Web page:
Observability has been one of the hot topics, with the increasing complexity of knowing what is going on in our applications. Fortunately, .NET has been investing in making things easier with OpenTelemetry.
Making use of the type system is something I feel should be important when working in a strongly typed language like C#. However, I don’t feel like that’s the case, and I would love for the language to push folks in the direction of creating more robust programs, where the compiler provides more help in proving the correctness of the code.
I’ve been trying to flee the over-engineered C# solution structures, with multiple projects, with related code scattered around. Even if an imperfect solution, I’ve turned to NetArchTest to help in guide on following some conventions in a simplified solution structure.
On the topics of domain-driven design and event-driven architecture, something that’s been on my mind for quite some time, is the process of handling domain events, as well as potentially translating them into integration events.
Recently there was a need to use a hierarchy in a domain model, and there was a question about which of the available approaches to use - table per hierarchy (TPH), table per type (TPT) or table per concrete type (TPC). This very brief post is just a quick look at some benchmarks I created on the subject.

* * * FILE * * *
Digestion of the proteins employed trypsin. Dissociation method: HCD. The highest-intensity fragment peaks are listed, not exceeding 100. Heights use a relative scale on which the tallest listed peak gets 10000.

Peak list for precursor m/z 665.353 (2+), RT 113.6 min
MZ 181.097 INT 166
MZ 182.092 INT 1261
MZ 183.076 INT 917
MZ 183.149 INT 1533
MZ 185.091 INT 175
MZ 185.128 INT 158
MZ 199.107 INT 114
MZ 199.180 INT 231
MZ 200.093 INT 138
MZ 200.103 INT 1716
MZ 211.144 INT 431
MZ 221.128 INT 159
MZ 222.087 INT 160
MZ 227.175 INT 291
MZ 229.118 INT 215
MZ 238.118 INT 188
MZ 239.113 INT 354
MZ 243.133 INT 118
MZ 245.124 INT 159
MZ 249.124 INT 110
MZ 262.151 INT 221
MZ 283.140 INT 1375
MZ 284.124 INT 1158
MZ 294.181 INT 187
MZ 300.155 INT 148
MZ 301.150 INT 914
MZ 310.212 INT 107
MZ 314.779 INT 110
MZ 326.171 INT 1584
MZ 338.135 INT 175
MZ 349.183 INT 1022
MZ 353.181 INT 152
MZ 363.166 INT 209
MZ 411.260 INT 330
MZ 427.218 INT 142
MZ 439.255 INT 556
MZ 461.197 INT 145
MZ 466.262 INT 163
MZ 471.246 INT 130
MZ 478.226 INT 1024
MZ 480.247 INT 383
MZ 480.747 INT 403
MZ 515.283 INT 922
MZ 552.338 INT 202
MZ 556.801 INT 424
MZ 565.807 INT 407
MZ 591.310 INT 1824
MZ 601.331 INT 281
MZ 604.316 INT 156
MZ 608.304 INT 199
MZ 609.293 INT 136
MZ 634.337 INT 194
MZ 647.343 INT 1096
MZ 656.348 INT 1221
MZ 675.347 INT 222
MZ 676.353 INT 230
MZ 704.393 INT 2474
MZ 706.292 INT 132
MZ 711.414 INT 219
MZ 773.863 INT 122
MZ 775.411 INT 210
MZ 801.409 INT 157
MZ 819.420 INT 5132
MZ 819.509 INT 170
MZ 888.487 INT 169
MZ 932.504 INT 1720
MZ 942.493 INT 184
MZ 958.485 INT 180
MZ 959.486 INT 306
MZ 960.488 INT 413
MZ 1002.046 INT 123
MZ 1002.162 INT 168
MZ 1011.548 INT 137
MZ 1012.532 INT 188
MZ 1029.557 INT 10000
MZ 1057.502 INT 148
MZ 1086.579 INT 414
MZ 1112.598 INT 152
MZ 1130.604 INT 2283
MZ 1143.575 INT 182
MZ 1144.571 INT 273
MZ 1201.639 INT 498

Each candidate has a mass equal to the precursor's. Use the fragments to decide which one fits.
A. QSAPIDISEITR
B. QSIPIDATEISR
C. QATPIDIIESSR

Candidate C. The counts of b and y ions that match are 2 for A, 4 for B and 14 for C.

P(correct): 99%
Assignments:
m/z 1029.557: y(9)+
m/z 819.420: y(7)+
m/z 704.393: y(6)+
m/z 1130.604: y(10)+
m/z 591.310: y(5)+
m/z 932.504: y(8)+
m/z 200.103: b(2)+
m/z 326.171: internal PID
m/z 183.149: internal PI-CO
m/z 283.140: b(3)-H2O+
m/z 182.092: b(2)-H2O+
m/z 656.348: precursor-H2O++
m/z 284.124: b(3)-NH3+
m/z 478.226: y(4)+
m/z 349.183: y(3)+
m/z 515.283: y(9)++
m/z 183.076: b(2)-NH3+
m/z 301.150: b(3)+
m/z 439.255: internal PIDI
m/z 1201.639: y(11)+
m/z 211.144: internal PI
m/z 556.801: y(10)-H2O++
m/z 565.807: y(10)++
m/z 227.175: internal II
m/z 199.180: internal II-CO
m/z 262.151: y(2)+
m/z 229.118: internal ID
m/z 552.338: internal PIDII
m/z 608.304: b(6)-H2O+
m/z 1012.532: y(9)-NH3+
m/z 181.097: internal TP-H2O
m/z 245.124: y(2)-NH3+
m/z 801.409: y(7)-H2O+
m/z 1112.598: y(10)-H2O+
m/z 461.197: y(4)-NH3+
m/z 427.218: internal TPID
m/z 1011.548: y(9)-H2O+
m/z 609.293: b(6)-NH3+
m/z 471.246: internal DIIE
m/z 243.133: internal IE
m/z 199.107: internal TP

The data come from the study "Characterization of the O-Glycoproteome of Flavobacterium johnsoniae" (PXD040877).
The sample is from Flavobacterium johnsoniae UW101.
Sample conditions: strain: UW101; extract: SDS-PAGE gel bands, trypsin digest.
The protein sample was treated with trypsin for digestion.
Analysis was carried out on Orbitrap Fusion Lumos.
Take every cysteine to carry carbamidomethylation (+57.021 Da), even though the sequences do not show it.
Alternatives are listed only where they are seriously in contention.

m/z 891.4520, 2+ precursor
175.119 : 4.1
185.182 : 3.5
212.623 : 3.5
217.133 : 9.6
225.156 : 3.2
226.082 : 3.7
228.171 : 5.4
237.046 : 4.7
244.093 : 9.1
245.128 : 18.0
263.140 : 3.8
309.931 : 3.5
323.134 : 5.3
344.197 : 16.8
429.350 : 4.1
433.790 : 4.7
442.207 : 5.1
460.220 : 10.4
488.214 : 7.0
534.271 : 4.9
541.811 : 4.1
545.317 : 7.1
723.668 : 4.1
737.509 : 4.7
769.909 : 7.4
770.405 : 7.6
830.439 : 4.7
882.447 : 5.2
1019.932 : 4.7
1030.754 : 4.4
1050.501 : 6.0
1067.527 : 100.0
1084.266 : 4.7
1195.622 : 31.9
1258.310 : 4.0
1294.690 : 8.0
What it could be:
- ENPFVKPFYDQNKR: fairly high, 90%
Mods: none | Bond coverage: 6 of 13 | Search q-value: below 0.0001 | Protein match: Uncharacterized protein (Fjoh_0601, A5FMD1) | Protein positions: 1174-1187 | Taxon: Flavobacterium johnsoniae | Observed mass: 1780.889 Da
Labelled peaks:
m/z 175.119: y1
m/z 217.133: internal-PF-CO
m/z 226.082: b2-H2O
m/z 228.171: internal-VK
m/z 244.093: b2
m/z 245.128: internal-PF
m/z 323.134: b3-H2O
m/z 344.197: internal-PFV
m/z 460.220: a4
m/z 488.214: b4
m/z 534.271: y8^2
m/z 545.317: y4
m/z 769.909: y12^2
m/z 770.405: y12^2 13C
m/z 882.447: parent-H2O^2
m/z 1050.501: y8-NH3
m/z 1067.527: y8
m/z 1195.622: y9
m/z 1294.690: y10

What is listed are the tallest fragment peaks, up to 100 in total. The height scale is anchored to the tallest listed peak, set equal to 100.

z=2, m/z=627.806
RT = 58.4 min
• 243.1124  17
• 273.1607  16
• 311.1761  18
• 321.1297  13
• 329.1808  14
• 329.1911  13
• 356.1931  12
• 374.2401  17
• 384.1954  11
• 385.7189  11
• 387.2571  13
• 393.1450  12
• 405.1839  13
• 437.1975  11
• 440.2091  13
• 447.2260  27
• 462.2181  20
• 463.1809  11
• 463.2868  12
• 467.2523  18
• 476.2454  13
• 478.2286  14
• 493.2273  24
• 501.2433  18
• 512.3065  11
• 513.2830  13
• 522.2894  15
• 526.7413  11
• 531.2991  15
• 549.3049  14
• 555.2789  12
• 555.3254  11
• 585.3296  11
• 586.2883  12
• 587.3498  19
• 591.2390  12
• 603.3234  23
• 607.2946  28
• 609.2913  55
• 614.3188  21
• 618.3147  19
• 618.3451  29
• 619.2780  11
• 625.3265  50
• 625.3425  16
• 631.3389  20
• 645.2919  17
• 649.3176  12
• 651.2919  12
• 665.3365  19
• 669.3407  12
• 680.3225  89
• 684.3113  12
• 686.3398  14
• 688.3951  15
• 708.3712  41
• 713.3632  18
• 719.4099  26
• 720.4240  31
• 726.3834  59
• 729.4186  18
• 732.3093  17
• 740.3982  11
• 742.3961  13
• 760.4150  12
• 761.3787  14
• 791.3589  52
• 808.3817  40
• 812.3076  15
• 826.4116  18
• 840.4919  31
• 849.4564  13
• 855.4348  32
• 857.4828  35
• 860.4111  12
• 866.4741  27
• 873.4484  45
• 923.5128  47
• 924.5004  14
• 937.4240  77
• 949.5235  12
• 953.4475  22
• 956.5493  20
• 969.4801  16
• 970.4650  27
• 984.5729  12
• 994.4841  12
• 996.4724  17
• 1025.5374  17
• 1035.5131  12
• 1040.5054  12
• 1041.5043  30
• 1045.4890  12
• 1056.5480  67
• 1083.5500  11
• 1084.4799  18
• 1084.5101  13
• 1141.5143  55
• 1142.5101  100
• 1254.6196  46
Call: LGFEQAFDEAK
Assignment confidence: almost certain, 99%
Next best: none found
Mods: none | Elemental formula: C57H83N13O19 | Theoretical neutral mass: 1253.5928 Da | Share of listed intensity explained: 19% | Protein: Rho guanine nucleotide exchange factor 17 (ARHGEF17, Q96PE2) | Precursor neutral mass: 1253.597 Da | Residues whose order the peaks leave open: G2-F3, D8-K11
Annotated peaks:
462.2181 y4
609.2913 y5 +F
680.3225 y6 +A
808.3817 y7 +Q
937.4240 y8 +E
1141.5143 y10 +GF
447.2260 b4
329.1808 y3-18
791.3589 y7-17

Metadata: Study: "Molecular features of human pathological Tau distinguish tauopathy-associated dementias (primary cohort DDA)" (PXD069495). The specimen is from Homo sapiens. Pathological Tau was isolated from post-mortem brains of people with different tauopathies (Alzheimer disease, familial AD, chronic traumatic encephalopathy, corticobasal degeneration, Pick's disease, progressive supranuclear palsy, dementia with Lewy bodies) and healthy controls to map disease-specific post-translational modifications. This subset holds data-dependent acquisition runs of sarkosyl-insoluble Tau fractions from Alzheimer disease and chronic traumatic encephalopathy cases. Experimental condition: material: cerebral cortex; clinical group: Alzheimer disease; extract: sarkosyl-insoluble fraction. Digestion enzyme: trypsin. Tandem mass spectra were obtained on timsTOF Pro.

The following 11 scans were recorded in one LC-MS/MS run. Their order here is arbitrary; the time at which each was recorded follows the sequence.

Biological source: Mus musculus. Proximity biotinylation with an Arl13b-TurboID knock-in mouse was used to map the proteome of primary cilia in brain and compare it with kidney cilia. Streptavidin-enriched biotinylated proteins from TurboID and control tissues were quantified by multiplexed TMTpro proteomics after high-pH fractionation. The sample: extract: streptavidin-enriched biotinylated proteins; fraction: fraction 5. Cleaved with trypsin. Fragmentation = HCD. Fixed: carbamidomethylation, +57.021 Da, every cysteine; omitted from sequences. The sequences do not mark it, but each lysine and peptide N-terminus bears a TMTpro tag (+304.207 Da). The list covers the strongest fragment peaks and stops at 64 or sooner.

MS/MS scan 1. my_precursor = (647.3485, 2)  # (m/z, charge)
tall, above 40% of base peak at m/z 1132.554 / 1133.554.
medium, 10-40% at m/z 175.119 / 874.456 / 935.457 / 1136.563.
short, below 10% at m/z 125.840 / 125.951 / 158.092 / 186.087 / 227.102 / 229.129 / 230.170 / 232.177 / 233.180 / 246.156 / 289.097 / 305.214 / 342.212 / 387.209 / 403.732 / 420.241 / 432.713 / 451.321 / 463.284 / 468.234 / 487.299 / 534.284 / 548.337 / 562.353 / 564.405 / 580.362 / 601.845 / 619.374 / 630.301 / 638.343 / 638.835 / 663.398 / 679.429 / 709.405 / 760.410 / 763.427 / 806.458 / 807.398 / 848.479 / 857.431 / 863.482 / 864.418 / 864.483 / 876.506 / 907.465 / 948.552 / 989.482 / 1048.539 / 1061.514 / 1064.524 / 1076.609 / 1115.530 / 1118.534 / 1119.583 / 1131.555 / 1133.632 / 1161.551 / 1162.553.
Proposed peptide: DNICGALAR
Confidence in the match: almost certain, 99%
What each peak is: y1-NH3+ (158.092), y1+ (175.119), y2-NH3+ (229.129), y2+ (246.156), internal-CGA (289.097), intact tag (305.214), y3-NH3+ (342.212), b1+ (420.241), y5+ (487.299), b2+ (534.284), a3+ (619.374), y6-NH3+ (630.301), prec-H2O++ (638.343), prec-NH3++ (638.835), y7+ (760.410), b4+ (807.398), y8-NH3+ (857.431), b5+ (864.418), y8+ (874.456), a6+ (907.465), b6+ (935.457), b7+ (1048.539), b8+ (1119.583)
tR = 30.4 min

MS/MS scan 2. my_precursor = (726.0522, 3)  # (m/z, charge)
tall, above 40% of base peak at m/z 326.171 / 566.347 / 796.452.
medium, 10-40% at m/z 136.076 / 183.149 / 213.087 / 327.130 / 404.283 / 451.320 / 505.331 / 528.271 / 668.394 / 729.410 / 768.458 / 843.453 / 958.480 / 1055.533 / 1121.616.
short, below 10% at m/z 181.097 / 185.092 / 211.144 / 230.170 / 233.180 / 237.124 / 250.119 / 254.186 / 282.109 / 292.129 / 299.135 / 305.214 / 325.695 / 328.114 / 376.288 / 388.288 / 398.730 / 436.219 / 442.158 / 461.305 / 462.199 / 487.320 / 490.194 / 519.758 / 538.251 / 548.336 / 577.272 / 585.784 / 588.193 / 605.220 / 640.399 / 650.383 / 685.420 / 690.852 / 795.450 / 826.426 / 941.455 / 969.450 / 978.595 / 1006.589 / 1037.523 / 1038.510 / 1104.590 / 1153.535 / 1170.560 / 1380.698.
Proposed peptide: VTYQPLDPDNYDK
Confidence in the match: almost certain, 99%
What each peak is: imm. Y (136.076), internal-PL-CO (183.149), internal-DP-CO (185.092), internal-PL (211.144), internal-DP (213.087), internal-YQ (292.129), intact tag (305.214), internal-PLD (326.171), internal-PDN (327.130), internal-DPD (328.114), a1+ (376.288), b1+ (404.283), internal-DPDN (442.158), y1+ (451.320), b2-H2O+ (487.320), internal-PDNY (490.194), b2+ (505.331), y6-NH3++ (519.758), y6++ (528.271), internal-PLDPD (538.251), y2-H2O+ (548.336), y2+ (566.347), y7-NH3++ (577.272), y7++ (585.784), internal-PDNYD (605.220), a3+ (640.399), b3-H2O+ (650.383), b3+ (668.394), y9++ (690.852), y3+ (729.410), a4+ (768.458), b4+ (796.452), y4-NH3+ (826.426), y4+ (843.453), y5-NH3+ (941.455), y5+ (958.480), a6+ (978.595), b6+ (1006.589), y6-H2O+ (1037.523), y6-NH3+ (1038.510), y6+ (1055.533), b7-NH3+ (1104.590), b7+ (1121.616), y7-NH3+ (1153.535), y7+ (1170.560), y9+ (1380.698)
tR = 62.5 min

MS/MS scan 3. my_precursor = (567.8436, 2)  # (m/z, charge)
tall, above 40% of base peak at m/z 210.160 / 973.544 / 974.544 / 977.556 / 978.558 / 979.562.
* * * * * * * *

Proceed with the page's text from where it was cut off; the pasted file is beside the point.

This will be a very brief post, just as a reminder that we need to give things a good thought, trying to limit our biases (I’ll focus on software development, but it’s applicable to everything really).
In C# and .NET land, we’re pretty heavy on the code first approaches, with the odd exception. Let’s take a look at a possible contract first approach to API development, with OpenAPI, but still taking advantage of existing tooling that we’ve come to rely on, like Swagger UI.
I’m pretty late to the C# source generator party, but hey, better late than never 😅. In this post, let’s take a look at how we can automagically map minimal API endpoints using C# source generators
The boxes developers put themselves into is something I’ve given some thought over time. Probably not something folks think about much, but figured I’d write a post about it anyway.
I’ve had some of thoughts not exactly résumé-driven development, but more importantly, how engineers, can remain up to date and relevant in the job market, and a recent discussion on LinkedIn reminded me about it.